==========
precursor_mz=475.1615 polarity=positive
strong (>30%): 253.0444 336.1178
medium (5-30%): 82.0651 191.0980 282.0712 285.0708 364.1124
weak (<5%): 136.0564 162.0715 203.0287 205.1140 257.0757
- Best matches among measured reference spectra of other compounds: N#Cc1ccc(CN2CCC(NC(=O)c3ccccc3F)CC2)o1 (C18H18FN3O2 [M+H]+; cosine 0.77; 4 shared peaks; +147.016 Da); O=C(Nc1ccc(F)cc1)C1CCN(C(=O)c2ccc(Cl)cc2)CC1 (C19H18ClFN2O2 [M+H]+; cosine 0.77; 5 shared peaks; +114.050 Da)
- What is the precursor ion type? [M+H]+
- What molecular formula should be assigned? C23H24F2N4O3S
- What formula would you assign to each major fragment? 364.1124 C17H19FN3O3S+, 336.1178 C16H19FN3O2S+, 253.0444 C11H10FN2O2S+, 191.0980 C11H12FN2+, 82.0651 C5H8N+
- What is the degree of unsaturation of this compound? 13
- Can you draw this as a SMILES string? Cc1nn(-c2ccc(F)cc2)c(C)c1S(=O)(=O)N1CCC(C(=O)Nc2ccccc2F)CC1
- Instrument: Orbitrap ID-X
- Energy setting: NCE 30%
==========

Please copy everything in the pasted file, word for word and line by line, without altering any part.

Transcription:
precursor_mz=475.1615 polarity=positive
strong (>30%): 253.0444 336.1178
medium (5-30%): 82.0651 191.0980 282.0712 285.0708 364.1124
weak (<5%): 136.0564 162.0715 203.0287 205.1140 257.0757
- Best matches among measured reference spectra of other compounds: N#Cc1ccc(CN2CCC(NC(=O)c3ccccc3F)CC2)o1 (C18H18FN3O2 [M+H]+; cosine 0.77; 4 shared peaks; +147.016 Da); O=C(Nc1ccc(F)cc1)C1CCN(C(=O)c2ccc(Cl)cc2)CC1 (C19H18ClFN2O2 [M+H]+; cosine 0.77; 5 shared peaks; +114.050 Da)
- What is the precursor ion type? [M+H]+
- What molecular formula should be assigned? C23H24F2N4O3S
- What formula would you assign to each major fragment? 364.1124 C17H19FN3O3S+, 336.1178 C16H19FN3O2S+, 253.0444 C11H10FN2O2S+, 191.0980 C11H12FN2+, 82.0651 C5H8N+
- What is the degree of unsaturation of this compound? 13
- Can you draw this as a SMILES string? Cc1nn(-c2ccc(F)cc2)c(C)c1S(=O)(=O)N1CCC(C(=O)Nc2ccccc2F)CC1
- Instrument: Orbitrap ID-X
- Energy setting: NCE 30%